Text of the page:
Reaching Taos we’re delighted to get settled into the casita we’ve rented each summer for several years. Casa de las Abuelas is a modern adobe haven on a quiet Taos Lane. The private courtyard and patio calls us for a leisurely evening. For the next ten days our Taos home away from home.

 

Casita Patio

Free Museums

Art SymbolThe word “Museum” stops many from  considering a visit, even the well educated think “how boring”. Our day was enhanced by three museum visit that were not only not boring but also were Free not something we often find. First stop was the Las Cruces Art Museum. We visited to see the current exhibition of the Gustave Baumann, a renowned New Mexico printmaker. Although we have several of his prints and books this show included many works we had never seen and we learned of Baumann’s talents as a marionette artist.

The Museum of Nature and Science is in an adjoining building. With the intention of just taking a peek the well presented exhibits lured us into a complete walkthrough. In the process we learned a great deal about the surrounding ChihuahuanDesert. Next door is the Branigan Cultural Center which we will check out the next time.

Sixty miles west in Deming, New Mexico we made another discovery. Again a particular interest drew us in only to find a treasure trove. The Luna County Museum is known for their collection of Mimbres Indian pottery.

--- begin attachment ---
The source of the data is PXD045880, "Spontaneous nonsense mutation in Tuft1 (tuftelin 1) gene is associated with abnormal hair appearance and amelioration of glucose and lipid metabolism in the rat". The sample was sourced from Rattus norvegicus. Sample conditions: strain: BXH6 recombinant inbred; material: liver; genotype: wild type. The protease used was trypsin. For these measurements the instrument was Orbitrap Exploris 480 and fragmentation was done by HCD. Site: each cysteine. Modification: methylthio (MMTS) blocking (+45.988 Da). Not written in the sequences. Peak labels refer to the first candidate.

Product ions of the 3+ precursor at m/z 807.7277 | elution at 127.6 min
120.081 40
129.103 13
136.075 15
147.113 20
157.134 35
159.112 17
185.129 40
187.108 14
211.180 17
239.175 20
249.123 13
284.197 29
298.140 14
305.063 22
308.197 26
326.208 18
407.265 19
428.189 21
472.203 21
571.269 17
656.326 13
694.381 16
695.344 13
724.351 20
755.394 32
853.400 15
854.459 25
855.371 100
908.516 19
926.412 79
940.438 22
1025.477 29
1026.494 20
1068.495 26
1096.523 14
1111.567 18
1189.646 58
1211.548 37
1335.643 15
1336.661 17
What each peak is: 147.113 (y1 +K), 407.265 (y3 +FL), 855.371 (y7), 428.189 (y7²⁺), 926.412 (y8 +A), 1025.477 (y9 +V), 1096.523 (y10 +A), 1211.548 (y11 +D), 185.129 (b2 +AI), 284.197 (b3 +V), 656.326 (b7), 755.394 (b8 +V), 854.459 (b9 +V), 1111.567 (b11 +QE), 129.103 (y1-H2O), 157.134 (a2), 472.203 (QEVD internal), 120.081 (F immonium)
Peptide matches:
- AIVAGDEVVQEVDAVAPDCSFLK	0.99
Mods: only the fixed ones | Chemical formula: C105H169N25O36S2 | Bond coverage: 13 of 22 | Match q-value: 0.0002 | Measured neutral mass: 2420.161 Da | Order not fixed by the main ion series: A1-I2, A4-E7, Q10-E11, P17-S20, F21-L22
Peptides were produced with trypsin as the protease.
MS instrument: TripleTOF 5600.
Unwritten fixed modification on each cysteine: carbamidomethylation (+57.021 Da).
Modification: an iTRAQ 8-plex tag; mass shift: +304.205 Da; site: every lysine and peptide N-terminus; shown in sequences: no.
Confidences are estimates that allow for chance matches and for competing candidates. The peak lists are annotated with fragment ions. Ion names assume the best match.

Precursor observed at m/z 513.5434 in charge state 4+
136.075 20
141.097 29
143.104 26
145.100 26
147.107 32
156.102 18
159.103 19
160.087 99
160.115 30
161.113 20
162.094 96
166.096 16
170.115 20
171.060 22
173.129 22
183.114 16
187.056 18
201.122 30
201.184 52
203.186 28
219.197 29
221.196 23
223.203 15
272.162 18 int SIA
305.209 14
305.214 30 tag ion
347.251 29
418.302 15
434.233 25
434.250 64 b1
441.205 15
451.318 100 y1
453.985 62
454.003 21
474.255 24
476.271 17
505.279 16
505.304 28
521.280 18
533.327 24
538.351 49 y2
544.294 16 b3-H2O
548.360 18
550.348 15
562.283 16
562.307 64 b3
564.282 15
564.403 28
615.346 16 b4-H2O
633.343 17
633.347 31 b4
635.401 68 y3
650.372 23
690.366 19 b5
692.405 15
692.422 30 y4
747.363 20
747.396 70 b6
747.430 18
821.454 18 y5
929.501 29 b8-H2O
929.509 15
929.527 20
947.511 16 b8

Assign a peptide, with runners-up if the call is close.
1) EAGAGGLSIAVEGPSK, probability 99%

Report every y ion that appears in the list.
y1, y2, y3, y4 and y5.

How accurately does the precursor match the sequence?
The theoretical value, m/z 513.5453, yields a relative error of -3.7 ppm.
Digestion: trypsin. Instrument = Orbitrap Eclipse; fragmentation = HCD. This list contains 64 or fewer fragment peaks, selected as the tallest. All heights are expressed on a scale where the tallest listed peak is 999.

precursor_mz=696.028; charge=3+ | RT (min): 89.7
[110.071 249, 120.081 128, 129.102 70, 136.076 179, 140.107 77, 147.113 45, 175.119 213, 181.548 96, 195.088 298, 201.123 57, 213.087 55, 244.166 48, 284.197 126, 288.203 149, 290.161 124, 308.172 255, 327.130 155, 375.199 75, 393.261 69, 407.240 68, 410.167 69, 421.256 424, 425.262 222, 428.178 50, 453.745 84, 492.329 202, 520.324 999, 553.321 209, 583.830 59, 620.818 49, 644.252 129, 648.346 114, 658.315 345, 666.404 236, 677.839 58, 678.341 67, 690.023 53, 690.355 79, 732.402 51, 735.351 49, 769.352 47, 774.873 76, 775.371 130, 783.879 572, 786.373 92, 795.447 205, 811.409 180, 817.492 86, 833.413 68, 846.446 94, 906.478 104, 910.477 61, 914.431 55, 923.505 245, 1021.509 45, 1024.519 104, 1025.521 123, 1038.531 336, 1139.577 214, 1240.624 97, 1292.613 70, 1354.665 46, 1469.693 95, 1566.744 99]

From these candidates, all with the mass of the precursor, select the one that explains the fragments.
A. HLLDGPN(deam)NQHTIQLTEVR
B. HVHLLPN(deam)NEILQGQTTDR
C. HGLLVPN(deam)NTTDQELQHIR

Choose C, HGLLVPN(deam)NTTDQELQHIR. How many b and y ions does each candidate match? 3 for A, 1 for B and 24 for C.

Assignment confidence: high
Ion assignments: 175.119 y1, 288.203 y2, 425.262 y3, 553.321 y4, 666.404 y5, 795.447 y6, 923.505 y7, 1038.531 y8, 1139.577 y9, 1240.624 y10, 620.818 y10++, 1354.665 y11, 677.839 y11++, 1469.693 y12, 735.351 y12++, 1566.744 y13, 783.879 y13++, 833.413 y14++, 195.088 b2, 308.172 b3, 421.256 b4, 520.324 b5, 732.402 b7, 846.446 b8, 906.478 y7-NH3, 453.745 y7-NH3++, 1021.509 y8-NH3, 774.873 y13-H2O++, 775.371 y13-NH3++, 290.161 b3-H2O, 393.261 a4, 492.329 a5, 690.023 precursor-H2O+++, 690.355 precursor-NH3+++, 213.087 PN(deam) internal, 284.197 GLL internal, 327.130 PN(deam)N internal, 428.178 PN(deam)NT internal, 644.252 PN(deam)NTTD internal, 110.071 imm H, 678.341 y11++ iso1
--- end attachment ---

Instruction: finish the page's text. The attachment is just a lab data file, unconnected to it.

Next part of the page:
Two hours later we were still exploring the amazing collections found here.  A thousand antique dolls, the military room, transportation wing, original art, western history, quilts, bells, on-and-on. Besides the Mimbres pottery the most amazing to us was the geode collection. This compares those we’ve in University Mineral Museum. We made a note to visit nearby Rockhound State Park on a future trip.

Geodes

Mimbres Pottery

Historic Trail, Birds, Lava Flow, Petroglyphs

 – And, Green Chili Cheeseburger

ECR Monument

A dramatic sculpture points skyward marking the access road to the El Camino Real International Heritage Center. Located approximately 100 miles south of Albuquerque, the interpretive center transports visitors along the 1500-mile “Royal Road” during  more than five centuries of history.

El Camino Real Trail

ECR Carved Cross

 

We spent twice as much time at the El Camino Real Center as planned. A 15-minute film relates background information before we wind our way through the informative exhibits.